Although the favourable short-term safety profile of newer non-absorbable antibiotics, such as rifaximin,46 may make the use of antibiotics in IBS more attractive, enthusiasm should be tempered by several considerations. There are no long-term studies with antibiotics in IBS and less is known about the safety of these antibiotics long term. IBS is a common disorder with a recognised high placebo response rate, and studies show that the effects of antibiotics on measurable outcomes are short lived. Hence there is significant potential for committing large numbers of patients to antibiotics.
There are also indirect studies which imply that antibiotics could play a role in the pathogenesis of IBS. A study in a general practice setting found that prior antibiotic use strongly correlated with patients having the symptoms of IBS.47 It has also been shown that the use of antibiotics is related to increased reporting of functional bowel symptoms.48 In an animal model,49 the use of non-absorbable antibiotics was shown to induce low level colonic inflammation and visceral hypersensitivity. Clearly, further studies are needed to confirm these associations in humans, but given that antibiotics suppress bacteria in the small and large bowel, these studies highlight the potential for antibiotic use to have detrimental effects, particularly with continuous or repeated courses.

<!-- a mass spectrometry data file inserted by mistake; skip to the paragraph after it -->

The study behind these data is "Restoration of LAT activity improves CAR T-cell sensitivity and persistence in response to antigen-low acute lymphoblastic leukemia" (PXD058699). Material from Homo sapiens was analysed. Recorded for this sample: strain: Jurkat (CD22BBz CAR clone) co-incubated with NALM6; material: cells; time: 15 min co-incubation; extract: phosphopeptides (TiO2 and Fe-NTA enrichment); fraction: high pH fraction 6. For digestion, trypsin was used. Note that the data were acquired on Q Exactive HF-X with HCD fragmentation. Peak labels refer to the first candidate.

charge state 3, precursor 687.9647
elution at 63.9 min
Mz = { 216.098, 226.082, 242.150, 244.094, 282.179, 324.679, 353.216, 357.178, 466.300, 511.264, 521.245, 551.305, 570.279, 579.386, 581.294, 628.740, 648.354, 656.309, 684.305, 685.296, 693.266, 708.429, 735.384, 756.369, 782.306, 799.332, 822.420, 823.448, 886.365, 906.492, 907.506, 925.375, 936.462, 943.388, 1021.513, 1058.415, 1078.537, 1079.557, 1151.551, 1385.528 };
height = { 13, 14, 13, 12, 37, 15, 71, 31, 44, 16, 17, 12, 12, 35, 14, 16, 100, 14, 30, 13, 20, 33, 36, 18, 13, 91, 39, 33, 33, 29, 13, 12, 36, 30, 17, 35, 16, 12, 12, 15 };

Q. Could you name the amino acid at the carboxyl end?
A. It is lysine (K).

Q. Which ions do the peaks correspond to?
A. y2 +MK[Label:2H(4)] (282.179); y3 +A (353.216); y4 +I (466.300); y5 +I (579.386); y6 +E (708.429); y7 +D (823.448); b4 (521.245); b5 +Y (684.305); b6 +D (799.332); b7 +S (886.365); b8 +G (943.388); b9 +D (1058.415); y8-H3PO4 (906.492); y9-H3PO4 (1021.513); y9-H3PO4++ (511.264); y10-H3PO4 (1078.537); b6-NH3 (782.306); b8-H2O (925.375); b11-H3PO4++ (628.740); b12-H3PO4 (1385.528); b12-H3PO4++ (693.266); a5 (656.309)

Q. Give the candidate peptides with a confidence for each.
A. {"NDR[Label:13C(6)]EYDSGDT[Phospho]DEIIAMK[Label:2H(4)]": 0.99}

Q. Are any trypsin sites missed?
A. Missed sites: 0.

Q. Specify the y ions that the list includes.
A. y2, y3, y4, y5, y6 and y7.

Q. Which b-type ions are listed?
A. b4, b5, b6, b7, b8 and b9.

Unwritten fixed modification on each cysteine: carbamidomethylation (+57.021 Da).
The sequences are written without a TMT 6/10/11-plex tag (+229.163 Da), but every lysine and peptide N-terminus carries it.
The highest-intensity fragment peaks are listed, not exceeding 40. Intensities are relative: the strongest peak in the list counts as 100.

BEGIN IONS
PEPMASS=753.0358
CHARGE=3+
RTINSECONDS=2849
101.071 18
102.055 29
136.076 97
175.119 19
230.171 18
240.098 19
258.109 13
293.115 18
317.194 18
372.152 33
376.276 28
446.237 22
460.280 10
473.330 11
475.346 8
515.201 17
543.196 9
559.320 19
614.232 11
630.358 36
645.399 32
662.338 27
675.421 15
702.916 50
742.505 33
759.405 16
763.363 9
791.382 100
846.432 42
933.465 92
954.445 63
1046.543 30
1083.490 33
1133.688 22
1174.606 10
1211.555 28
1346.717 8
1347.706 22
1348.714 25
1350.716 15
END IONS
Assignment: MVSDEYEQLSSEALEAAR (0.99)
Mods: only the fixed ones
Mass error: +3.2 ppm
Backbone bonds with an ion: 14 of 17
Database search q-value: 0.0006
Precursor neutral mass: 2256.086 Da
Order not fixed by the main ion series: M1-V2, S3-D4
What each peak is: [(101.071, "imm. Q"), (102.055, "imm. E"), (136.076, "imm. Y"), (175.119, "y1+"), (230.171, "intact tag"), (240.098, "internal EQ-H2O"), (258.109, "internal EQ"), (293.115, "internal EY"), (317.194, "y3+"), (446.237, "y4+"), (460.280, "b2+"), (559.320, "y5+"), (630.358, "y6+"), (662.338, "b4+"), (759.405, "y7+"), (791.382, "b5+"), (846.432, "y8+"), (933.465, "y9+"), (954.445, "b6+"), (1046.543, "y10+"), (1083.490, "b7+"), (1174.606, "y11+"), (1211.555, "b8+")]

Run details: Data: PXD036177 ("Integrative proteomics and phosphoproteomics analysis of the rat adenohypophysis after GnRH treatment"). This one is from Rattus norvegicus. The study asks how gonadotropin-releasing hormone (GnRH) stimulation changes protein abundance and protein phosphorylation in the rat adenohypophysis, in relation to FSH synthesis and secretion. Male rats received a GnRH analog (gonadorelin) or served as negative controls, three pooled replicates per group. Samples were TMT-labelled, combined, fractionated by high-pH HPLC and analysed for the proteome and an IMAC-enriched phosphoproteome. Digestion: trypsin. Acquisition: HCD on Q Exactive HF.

Antibiotics result in a modest reduction in global symptoms that is short lived
Bloating is the major symptom which is reduced by antibiotics
There is insufficient evidence to recommend antibiotics for the treatment of irritable bowel syndrome at present
CONCLUSIONS AND FUTURE DIRECTIONS